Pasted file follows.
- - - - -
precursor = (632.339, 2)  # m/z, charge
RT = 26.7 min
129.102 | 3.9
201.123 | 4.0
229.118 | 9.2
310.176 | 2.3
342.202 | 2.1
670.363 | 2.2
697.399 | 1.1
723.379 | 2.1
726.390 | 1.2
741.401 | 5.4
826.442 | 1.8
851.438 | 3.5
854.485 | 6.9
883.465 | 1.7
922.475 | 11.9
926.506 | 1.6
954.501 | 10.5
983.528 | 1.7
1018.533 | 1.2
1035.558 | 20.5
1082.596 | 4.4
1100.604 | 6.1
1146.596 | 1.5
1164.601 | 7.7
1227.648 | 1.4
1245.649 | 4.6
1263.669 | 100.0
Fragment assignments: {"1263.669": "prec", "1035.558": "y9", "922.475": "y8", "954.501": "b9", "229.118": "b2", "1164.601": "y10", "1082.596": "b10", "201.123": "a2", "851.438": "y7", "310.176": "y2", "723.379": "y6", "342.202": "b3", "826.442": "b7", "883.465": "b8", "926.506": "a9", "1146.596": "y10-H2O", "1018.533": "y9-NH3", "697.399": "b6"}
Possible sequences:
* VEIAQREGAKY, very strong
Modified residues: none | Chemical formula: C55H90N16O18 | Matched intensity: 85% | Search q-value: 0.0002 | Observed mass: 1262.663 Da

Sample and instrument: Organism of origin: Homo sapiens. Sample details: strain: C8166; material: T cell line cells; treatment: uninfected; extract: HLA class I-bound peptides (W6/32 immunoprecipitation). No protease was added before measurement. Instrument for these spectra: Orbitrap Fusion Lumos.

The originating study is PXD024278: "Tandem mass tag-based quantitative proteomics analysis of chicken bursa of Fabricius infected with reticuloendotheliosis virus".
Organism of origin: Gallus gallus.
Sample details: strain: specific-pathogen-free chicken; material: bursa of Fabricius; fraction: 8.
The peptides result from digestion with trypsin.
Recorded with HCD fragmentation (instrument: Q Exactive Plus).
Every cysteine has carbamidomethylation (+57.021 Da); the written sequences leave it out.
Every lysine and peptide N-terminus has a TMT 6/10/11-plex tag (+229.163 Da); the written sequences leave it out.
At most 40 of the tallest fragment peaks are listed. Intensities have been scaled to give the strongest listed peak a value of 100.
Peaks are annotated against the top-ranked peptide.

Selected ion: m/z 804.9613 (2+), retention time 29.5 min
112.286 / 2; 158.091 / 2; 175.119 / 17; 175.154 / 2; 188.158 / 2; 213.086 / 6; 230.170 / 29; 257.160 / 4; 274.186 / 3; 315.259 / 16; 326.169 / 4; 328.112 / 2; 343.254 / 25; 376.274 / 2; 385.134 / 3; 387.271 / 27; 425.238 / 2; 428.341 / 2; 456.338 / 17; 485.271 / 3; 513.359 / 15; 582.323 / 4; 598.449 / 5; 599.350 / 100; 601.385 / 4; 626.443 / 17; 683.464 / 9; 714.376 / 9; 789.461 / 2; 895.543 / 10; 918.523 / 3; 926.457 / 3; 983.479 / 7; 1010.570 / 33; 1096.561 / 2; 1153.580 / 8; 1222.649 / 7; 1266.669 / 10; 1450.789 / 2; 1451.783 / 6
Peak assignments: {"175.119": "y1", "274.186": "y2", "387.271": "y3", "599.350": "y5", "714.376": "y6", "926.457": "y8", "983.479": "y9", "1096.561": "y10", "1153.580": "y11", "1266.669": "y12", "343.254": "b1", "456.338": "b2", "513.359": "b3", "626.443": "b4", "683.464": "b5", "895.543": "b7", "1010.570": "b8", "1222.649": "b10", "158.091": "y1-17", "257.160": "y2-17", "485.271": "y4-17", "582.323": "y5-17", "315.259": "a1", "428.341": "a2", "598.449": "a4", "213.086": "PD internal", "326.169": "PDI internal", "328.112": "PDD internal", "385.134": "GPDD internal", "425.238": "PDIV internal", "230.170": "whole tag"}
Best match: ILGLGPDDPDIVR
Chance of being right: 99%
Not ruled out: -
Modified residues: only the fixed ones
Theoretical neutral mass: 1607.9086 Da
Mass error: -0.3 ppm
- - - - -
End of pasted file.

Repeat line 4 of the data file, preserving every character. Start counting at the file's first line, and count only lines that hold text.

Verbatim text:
201.123 | 4.0